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By Mark Berka

The faster your website loads, the more traffic it will receive. According to research by Pingdom, a web page that takes five seconds to fully load is abandoned by 38% of users before the page even loads in their browser.

Fortunately, there are a few simple strategies to improve your load times significantly - particularly if your website is set up on the WordPress platform.

1. Use a reliable hosting provider

Your hosting company is the foundation of your website, and no performance strategies will help your load times if your website is housed on a misconfigured server.

When choosing a web host, you'll want to look at the following:

Server uptime: this is the time your website will be accessible to the public. For example, a 99.99% uptime means your website will be "live" 99.99% of the time, or that it will be unavailable for around 4 minutes total per month. Hosts guarantee a minimum uptime on their services. Generally, you want to avoid any hosting with an uptime lower than 99.97%

Server behavior during traffic spikes: it's one thing when your hosting server behaves well when there's just one visitor (usually the website owner) browsing it. It's a whole other story when the site regularly serves dozens or even hundreds of visitors - that's usually where performance issues begin to surface. Check out Mark Berka's hosting rankings for traffic spike simulations on the top hosts for more insights.

Support quality and accessibility: a good support team will help you boost your website's load speed by troubleshooting server performance issues. Ideally, you want a managed hosting account, as managed plans come with the most robust support.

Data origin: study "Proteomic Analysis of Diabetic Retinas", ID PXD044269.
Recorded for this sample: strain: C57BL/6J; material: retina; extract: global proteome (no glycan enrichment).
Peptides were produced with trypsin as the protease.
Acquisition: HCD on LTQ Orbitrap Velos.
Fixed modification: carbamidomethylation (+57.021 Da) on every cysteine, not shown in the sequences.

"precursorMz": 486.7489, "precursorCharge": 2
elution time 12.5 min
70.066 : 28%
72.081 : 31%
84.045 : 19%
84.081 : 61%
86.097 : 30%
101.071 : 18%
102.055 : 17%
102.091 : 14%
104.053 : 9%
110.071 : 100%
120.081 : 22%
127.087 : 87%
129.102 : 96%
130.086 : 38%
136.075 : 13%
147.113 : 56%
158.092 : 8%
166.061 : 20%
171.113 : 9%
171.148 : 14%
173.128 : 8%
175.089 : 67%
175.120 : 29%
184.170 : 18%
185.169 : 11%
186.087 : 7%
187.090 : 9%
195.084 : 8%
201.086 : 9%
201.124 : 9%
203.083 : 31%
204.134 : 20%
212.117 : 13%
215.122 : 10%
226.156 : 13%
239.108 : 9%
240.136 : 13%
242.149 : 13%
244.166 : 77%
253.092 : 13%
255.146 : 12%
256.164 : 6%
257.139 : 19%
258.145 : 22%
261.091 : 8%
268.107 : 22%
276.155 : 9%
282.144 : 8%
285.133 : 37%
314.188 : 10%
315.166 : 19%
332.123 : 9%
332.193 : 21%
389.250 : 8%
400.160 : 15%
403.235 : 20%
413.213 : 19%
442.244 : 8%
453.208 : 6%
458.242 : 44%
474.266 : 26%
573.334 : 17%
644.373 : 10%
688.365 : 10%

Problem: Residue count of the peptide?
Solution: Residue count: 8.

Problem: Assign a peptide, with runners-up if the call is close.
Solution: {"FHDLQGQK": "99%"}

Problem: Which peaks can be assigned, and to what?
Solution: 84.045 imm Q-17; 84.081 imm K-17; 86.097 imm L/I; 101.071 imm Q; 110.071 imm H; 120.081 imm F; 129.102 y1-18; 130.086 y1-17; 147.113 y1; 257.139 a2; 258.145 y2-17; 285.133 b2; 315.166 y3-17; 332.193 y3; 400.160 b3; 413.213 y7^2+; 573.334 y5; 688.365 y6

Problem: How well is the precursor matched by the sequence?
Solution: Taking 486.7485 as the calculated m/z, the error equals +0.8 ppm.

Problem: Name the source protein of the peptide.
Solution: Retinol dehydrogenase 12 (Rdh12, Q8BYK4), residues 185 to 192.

2. Make sure your images are optimized

On average, images make up 20% of a modern web page's size, so it's a good idea to keep an eye out on how much space they occupy.

  • Use PNG for simple line images and JPG for color-rich graphics
  • Compress your images, either before or during uploading to your website. If you use WordPress, try the free Smush plugin
  • Resize your images before uploading them. Avoid uploading an image and resizing it in your visitor's browser with CSS or HTML as the user will end up downloading the full-sized image anyway.
  • Enable Lazy Loading for pages that are particularly heavy on images. Lazy Load will ensure that images are loaded right before they are about to appear in your visitor's view, as opposed to loading all images as soon as the visitor opens your page.

3. Use a Content Delivery Network (CDN)

A CDN will store a version of your website on different servers around the world and will serve your website's content to visitors from a server that's closest to their physical location.

This reduces the distance that data needs to travel between the server and your visitor, adding up to considerable load time savings.

CloudFlare is a very popular CDN provider. Their service is free for bloggers and you can enable it by pointing your domain's DNS to CloudFlare's servers. Shouldn't take more than 15 minutes to set up.

4. Reduce the number of HTTP requests

One of the main causes of a slow page load time is a large number of HTTP requests required to load the content. Each time your visitors need to download a JS file or a CSS file, they must send a separate request to your server, which slows down the loading process.

To combat this, consider combining as many JS files into one, and as many CSS files into one, as possible. This way the number of HTTP requests will be reduced significantly, which will reduce load times. If you are using WordPress, the Merge + Minify + Refresh plugin is ideal for this purpose.

5. Leverage browser caching

By default, when someone browses your website, they will download all the same images, scripts, and files repeatedly each time they refresh a page or visit a new one.

By leveraging browser caching, your server will instruct your visitor's browser not to download the same file more than once, at least until the file has changed. This reduces load times considerably, sometimes by as much as 50-80%. Note, however, that this will only improve speed for returning visitors who've already had a chance to download your images/scripts once in the past.